US regulators charged Citigroup with falsely leading users to believe high-frequency traders were not permitted on Citi Match, a premium-priced “dark pool” marketplace separate from the NY Stock Exchange and other public markets (Don EMMERT)
New York (AFP) – US securities regulators announced Friday that Citigroup would pay $12 million for misrepresenting practices on a private exchange to clients.
The Securities and Exchange Commission charged Citigroup with falsely leading users to believe high-frequency traders were not permitted on Citi Match, a premium-priced “dark pool,” a private marketplace separate from the New York Stock Exchange and other public markets.
In fact, two of Citi Match’s most active users were high-frequency traders and executed more than $9 billion in orders on the exchange, the SEC said.
Large investors like dark pools as a way of commissioning transactions without swaying prices and boosting the cost of their orders. But the venues have been criticized for lack of transparency.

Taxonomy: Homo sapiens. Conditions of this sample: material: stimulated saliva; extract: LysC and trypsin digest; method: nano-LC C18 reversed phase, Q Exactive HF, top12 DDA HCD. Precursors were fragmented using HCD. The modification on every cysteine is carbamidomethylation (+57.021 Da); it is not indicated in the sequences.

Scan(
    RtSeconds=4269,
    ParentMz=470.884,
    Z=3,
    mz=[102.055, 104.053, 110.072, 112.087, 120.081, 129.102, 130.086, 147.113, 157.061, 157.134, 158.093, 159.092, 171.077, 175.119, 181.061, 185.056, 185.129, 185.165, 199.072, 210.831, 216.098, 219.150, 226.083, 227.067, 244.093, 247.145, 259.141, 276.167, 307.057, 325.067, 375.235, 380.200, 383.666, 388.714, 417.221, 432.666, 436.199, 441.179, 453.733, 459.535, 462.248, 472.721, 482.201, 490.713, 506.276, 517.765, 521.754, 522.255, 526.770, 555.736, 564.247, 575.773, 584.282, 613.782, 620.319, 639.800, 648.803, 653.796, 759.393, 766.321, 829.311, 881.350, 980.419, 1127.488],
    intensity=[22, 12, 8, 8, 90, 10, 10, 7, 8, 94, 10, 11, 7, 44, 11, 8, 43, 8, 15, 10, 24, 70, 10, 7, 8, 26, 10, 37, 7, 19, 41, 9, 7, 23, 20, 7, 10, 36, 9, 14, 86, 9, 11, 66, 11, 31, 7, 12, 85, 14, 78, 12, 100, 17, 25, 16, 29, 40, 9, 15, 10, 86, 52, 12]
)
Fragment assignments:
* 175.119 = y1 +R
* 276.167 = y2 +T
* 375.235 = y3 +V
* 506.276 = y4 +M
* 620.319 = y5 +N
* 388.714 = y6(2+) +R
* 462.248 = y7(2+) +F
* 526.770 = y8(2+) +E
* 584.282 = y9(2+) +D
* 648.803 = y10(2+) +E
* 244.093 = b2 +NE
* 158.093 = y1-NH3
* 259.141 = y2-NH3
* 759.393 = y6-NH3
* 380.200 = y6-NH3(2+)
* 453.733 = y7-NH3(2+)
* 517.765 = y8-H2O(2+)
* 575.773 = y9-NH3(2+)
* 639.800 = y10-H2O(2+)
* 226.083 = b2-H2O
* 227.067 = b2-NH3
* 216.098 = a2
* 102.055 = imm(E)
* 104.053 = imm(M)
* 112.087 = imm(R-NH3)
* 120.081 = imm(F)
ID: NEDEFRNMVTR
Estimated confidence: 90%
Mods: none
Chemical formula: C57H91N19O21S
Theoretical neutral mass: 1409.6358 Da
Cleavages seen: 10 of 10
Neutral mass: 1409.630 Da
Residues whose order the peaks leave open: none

The SEC also said Citigroup failed to disclose that trades were routed to other platforms, including other dark pools.
Citigroup sent orders saying the orders had been executed on Citi Match when they had been put through on other venues, the agency said.
“Market participants deserve to make informed decisions about where they execute their orders,” said Joseph Sansone, head of the SEC’s enforcement group’s market abuse unit.
“All trading venues, regardless of their trade volume, must ensure that their users have accurate information, particularly about key issues like order routing.”
Citigroup did not admit or deny the charges but agreed to be censured as part of the settlement, the SEC said.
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